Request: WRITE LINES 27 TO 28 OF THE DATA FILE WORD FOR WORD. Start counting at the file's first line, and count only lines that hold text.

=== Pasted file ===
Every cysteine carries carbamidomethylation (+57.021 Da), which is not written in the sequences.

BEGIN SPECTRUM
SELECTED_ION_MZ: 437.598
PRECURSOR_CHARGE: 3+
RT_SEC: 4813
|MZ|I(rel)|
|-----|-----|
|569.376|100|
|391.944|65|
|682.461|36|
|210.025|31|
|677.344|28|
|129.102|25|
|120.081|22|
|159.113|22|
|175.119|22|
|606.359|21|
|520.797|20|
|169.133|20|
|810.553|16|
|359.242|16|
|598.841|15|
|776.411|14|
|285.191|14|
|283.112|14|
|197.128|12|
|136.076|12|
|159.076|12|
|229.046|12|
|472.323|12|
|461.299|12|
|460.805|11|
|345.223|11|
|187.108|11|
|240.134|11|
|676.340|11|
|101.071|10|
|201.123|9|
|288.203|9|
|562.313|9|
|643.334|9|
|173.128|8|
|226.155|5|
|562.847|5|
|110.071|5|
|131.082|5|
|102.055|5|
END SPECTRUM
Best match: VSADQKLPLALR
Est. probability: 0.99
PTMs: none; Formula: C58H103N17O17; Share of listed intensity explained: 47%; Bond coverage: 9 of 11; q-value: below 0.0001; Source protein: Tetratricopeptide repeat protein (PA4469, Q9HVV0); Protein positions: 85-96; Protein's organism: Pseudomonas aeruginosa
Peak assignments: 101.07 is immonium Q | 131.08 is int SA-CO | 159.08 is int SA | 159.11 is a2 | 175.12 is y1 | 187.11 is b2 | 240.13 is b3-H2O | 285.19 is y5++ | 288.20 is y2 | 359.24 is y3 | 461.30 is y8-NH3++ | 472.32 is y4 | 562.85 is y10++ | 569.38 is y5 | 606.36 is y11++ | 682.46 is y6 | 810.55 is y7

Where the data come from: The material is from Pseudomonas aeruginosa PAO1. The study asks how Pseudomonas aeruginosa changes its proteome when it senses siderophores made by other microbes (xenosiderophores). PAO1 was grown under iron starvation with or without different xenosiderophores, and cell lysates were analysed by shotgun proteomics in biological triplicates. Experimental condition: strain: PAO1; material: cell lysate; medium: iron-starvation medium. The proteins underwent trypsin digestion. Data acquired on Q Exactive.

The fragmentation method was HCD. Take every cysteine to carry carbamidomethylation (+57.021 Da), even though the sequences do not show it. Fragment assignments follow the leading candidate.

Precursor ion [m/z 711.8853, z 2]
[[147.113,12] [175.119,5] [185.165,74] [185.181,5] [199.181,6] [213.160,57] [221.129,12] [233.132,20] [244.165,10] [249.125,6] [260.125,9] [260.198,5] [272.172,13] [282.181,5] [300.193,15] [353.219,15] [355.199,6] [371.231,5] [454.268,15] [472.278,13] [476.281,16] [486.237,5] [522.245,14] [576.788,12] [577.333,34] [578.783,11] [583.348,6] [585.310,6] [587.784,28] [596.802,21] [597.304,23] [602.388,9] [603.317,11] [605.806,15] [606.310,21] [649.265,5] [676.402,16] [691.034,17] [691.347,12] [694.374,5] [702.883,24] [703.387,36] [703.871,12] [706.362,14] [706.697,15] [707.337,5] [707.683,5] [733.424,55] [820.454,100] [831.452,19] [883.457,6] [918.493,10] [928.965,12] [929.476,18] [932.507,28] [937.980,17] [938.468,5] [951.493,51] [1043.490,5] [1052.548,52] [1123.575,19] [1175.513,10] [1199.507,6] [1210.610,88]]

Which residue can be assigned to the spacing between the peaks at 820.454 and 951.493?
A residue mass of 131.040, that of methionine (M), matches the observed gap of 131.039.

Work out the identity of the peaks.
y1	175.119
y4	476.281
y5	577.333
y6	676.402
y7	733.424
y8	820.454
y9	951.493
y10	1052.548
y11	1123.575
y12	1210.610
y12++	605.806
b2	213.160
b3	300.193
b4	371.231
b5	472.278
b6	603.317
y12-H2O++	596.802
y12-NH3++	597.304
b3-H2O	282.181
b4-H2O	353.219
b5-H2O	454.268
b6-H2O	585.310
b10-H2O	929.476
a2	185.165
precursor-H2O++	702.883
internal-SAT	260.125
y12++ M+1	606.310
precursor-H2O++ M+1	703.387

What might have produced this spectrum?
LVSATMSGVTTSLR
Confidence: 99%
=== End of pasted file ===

|136.076|12|
|159.076|12|